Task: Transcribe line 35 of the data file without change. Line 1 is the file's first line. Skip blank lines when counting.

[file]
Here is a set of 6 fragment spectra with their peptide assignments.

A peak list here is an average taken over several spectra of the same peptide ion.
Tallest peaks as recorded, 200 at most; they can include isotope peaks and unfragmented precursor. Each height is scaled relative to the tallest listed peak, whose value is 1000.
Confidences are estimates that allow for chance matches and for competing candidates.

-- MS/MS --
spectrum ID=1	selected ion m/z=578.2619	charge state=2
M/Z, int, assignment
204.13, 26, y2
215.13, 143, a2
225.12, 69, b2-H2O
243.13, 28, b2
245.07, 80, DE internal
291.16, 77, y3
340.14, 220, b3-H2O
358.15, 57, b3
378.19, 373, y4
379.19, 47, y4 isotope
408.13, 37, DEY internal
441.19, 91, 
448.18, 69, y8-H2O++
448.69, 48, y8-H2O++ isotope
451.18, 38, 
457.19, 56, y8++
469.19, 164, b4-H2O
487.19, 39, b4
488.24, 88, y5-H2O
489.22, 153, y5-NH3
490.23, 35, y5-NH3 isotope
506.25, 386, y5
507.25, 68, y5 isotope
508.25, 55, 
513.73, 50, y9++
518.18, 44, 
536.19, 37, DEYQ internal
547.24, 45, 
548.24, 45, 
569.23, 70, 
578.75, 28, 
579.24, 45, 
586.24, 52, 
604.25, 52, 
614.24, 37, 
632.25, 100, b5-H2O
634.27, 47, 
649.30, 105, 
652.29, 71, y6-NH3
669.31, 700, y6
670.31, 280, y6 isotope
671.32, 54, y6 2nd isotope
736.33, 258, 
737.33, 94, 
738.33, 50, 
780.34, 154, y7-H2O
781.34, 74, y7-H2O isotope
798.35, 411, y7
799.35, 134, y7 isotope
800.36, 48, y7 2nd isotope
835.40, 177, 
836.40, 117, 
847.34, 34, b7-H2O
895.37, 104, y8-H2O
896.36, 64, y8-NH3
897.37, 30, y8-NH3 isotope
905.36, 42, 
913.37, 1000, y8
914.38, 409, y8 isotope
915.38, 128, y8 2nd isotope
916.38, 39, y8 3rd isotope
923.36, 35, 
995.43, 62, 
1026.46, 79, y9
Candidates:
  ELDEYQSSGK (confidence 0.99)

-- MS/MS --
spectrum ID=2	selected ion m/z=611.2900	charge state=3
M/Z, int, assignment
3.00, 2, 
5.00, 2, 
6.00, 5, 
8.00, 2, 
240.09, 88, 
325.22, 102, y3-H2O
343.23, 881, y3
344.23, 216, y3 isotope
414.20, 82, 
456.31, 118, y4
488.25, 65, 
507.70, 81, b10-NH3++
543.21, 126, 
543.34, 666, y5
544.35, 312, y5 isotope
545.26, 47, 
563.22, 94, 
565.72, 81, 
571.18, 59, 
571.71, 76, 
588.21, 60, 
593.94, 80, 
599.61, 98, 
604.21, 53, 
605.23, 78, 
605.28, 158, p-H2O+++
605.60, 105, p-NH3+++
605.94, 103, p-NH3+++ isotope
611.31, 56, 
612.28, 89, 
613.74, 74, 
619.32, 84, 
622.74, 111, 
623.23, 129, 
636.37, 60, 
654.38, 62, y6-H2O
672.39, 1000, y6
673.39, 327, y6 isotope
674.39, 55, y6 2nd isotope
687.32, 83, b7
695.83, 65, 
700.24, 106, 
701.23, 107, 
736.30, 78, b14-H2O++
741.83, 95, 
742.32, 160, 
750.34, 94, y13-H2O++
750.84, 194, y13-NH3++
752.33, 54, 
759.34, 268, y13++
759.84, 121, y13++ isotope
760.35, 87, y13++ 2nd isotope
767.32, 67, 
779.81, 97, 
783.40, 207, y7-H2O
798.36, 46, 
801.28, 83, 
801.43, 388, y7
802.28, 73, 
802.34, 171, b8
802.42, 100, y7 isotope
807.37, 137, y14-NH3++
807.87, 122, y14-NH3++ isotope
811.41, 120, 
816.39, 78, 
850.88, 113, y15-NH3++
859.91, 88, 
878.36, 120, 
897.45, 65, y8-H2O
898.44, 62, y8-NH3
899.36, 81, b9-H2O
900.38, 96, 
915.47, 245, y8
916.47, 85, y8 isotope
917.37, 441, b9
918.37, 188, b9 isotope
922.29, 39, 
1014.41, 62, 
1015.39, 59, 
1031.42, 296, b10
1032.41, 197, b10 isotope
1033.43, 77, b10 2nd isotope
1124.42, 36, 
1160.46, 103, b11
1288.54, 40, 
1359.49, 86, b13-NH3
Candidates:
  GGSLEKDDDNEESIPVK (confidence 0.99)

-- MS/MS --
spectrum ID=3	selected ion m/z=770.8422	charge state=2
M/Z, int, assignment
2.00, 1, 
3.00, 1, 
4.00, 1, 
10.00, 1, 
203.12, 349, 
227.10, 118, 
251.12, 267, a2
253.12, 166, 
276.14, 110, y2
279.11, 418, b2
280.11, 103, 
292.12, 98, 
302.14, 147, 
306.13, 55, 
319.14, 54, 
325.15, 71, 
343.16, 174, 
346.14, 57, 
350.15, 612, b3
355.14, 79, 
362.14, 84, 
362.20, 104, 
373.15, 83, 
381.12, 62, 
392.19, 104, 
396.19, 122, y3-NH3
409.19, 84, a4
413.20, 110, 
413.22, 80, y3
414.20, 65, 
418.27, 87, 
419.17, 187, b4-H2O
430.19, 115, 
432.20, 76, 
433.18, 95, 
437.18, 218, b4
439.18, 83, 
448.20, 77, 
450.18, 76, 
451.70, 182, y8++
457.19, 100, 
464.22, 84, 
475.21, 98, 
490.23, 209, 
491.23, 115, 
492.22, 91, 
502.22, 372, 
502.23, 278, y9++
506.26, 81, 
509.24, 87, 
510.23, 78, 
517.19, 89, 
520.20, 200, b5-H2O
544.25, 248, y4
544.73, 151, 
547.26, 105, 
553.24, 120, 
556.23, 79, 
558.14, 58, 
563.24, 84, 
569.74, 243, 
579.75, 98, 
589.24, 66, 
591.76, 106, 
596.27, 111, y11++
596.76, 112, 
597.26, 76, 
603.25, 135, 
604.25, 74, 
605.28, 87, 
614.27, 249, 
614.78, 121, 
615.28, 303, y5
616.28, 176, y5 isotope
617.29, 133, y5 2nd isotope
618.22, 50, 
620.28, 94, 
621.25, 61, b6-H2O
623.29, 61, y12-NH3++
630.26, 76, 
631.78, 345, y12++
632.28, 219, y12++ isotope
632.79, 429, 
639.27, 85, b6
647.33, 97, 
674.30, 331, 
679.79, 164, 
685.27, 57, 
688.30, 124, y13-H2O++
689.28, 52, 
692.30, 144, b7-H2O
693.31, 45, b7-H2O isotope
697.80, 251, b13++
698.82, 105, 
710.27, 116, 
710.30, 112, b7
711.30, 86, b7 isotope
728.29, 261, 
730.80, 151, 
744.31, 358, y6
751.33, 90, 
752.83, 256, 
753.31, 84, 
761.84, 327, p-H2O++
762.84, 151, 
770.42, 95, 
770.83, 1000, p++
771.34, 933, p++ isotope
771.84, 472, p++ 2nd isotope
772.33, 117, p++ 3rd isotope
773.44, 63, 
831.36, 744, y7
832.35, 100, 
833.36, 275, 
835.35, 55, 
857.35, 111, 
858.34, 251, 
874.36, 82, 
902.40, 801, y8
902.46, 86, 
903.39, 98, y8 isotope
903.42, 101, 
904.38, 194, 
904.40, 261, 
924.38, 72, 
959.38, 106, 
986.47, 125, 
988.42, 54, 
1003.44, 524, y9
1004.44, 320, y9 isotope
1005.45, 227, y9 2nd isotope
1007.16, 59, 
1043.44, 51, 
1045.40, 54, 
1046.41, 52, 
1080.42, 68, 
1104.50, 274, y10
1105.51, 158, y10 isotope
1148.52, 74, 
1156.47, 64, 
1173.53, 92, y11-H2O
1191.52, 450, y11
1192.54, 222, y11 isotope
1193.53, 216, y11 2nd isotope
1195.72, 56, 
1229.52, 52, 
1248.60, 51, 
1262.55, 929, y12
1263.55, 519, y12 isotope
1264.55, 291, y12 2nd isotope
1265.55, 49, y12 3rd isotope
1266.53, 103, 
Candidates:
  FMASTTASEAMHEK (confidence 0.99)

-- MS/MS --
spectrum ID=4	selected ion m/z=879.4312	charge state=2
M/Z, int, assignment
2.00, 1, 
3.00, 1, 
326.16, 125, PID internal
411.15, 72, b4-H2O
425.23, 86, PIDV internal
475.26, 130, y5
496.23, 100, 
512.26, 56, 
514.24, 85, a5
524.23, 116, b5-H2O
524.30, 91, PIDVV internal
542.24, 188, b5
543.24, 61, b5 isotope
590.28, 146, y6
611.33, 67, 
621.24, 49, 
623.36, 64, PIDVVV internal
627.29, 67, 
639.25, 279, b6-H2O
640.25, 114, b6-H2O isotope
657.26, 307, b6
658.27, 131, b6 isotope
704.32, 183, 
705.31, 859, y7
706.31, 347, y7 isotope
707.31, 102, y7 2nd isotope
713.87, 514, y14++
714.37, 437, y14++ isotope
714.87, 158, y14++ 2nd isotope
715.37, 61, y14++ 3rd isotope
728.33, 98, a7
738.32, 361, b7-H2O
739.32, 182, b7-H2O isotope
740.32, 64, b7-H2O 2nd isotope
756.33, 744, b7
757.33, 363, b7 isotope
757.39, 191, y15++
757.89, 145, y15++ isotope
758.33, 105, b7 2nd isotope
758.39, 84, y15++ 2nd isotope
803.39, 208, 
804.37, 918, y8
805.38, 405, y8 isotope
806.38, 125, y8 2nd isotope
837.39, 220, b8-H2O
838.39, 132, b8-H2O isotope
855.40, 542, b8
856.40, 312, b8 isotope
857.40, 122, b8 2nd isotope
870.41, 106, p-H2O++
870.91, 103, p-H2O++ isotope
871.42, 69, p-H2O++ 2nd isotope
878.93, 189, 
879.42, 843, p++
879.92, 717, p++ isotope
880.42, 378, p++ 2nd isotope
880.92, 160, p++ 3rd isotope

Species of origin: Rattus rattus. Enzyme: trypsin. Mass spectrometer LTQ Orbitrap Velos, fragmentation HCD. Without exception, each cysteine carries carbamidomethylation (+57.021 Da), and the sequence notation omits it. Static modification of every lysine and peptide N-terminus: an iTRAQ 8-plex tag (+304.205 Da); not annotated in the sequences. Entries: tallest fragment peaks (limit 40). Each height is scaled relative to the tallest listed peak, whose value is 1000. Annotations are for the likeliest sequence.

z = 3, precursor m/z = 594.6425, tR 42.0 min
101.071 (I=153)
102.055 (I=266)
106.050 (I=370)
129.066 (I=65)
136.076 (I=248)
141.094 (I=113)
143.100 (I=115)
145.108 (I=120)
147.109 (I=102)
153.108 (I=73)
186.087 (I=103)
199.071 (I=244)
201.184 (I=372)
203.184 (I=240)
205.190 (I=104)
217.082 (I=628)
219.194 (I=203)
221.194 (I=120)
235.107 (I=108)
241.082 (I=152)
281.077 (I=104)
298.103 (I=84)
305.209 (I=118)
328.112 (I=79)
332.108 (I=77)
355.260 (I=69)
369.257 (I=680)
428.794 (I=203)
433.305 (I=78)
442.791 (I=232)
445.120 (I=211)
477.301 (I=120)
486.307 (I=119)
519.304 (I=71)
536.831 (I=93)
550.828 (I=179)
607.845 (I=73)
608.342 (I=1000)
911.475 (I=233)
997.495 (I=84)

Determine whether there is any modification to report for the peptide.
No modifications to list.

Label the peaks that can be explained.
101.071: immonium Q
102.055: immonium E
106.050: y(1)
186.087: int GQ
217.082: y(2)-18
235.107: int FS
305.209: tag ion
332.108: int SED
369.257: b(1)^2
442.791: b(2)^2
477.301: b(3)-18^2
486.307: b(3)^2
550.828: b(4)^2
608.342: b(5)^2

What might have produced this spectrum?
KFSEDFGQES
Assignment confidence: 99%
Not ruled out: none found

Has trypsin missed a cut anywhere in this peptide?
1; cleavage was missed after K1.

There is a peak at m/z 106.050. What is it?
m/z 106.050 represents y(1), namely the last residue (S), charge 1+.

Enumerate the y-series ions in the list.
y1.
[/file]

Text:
547.24, 45, 